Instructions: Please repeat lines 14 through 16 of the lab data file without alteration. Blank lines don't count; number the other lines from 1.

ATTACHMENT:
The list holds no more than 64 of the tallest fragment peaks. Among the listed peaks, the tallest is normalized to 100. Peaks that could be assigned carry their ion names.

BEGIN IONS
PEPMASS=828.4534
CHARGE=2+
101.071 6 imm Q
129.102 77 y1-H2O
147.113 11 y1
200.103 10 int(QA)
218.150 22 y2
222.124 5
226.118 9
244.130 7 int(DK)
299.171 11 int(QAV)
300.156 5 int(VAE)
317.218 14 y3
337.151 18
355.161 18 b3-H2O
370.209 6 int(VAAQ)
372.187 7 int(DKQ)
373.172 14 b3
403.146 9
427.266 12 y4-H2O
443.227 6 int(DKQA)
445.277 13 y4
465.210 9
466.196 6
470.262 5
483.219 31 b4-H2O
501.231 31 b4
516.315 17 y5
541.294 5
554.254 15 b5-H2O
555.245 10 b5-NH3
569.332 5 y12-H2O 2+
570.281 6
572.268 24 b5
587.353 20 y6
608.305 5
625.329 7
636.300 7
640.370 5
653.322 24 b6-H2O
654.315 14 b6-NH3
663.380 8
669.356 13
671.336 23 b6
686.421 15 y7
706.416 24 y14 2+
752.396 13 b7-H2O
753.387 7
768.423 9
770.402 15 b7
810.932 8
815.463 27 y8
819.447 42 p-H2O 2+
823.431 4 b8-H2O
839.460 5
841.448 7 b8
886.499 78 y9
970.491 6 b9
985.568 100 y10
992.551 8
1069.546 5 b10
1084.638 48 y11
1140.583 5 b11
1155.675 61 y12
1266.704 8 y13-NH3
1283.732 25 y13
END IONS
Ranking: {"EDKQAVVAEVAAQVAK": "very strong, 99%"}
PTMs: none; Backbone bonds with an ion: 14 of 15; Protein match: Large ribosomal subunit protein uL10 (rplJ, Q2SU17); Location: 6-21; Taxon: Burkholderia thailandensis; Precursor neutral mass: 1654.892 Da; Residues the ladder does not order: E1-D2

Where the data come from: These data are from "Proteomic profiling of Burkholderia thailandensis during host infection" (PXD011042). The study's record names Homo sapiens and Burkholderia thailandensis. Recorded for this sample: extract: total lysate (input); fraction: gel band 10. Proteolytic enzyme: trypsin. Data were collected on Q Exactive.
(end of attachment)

300.156 5 int(VAE)
317.218 14 y3
337.151 18